- Matching the treatment technology to the ship type, or more accurately the ballast system type, and vessel service is the key to designing a successful ballast water treatment system. .
- To overcome the limitations of a particular technology many proposed treatment systems are based on a combination of two or more technologies. Although there are approved chemical disinfection only treatments, these are often combined with some form of the pre- treatment to make them more effective for certain vessel or ballast conditions.
Availability of consumables, spares and service support
It is important to be able to keep Ballast Water Treatment System operational at all times. If it stops working, there would be contravention of the Convention and ship could face fines or detention. Availability of spares, consumables and servicing support is to be ensured in all the areas where ship is trading.
Effect on Ballast Water Tank structure & Coatings
Corrosion and coating degeneration are two potential effects that system substances and processes may have on tanks. Hence assurance is required from the system manufacturer that tanks will not be adversely affected.
Time required for treatment to be effective
This is an important consideration depending on length of voyage and ballasting/ de- ballasting rate. For some Ballast Water Treatment plants, 24 hours of storing of ballast water in the ballast tanks after treatment can ensure effective disinfection to the Regulation D-2 and no re-growth of organisms were found in the treated water after 10 days. Extent of reduction in the vessel’s ballasting rate following installation of the treatment system also needs to be considered i.e. detail of the pressure drop.
Health and Safety aspects for Crew
A number of different chemicals or chemical processes are employed in the ballast water treatment systems available, which are as follows:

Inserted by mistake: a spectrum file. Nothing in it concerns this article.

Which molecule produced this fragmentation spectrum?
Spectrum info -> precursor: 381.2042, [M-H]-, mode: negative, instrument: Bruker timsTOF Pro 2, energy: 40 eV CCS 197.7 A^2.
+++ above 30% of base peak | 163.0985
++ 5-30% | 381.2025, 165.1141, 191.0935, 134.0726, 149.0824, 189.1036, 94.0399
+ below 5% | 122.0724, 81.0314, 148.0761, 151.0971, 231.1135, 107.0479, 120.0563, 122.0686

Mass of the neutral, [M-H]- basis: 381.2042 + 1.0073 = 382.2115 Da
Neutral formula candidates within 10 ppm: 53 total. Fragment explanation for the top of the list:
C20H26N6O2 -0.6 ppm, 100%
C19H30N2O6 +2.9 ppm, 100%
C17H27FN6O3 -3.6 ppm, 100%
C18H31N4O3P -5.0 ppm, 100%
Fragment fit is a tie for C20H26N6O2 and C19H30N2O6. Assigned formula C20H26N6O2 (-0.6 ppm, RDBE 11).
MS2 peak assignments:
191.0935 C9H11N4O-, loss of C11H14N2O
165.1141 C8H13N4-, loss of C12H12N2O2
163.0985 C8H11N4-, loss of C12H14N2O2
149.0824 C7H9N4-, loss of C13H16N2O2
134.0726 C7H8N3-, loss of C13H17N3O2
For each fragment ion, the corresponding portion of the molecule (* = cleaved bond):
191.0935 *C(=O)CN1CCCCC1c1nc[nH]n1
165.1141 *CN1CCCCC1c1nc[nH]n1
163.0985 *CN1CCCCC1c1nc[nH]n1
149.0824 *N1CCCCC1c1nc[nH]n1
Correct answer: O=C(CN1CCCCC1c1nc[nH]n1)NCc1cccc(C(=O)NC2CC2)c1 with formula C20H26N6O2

- chlorine dioxide
- peracetic acid
- hydrogen peroxide
- menadine/vitamin K
- perchloric acid.
Some systems generate chemicals during the treatment process; for others, chemicals are required to be stored on board.
If chemicals are stored on board, the crew will require training on their use and handling. Suitable storage space for the chemicals & proper ventilation are of paramount importance. The Safety Data Sheets for chemicals to be stored on board need to be consulted & where necessary the appropriate fire protection & extinction arrangements will need to be installed.
In the case of systems that generate chemicals during the treatment process, the crew will require training on the hazards associated with them. Advice on the storage and handling of chemicals is contained in the IMO Circular: BWM.2/Circ.20.
Ease of maintenance, calibration and water sampling
It needs to be ensured from suppliers that maintenance of Ballast Water Treatment plant, calibration of monitoring and measurement equipment and sampling of ballast water is easy.
Provision of Emergency bypass operation
To assure the ballast water management system (BWMS) remains operational in the event of the treatment system failing, suitable by-passes or overrides are to be installed to protect the safety of the ship and personnel.
The by-pass is to activate an alarm, and the by-pass event should be recorded by the control equipment.
If ship is a tanker or gas carrier, and the system is going to be installed in a ‘gas dangerous area’ (i.e., in the cargo area), then system must be certified ‘gas safe’.